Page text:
Produto disponível em até 15min no aplicativo Kobo, após a confirmação  do pagamento!
Você pode ler este livro digital em vários dispositivos:
IOs - Clique para baixar o app gratuitoAndroid - Clique para baixar o app gratuitoPC - Clique para baixar o app gratuitoBlackBerry - Clique para baixar o app gratuitoWindows Phone - Clique para baixar o app gratuitoKobo - Conheça nossa linha de leitores digitais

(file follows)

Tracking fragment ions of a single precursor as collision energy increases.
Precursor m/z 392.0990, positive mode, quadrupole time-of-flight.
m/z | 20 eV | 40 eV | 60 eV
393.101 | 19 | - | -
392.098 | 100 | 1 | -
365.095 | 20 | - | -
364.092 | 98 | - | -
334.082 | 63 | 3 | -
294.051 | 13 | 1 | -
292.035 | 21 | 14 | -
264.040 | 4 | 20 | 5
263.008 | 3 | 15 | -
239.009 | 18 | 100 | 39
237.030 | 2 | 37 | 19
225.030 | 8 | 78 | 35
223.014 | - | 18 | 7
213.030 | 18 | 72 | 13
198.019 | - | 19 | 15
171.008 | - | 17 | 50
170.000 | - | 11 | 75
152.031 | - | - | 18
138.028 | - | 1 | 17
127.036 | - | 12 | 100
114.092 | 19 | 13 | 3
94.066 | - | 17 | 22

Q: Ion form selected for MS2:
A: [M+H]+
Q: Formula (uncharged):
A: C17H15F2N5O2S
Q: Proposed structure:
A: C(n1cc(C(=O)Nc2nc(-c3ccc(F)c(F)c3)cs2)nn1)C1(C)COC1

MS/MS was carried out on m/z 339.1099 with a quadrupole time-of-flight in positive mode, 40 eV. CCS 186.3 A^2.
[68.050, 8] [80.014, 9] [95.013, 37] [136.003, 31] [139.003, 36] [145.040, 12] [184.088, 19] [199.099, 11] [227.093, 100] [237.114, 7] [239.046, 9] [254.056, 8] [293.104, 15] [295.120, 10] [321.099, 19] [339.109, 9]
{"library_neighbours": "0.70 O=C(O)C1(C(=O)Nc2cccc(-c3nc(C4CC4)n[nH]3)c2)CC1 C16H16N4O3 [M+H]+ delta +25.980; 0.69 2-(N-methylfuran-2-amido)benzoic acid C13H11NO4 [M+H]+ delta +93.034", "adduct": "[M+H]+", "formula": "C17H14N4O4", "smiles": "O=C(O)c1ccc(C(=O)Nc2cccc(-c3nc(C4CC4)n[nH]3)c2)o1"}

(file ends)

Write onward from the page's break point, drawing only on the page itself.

Michael Dimalanta faked a reputation as a brilliant hedge fund manager but he was chronically reckless. When he loses the wrong people’s money, Dimalanta is murdered - an event that unleashes forces that eventually threaten to undermine Australia’s trillion dollar pension funds industry by opening it up to infiltration by Asian organised crime syndicates.The author knows his subject well. He had more than twenty years experience as an economist in the cut-throat arena of global funds management and still carries deep scars from his unwitting involvement in Australia’s largest ever superannuation savings fraud. His crime novel delivers a simple story set against the complex backdrop of Australias huge investment funds management industry and the nations ambitions to become Asias premier financial hub. The plot pits the naive, the gullible and the opportunistic against the ruthless, the arrogant and the powerful. Fund managers, commercial lawyers, financial regulators and criminal gangs face off in a contest that will almost certainly produce more losers than winners. Drawing on his first hand knowledge of the financial services sector, David Morisset creates a fictional world where risk and return take on the extreme dimensions of life and death.David Morisset is the pen name of an Australian writer who grew up in Riverstone, which was a meatworks town in Sydneys semi-rural western districts. He moved to Canberra to study at the Australian National University. He then chose to roam the world, first as a diplomat and later as an economist. David now lives and works in the multicultural kaleidoscope of modern Sydney. In recent times he has published collections of short stories and poems. His poem, Persian Princess, was commended in the John Shaw Nielson Poetry Award (Fellowship of Australian Writers) in 2010.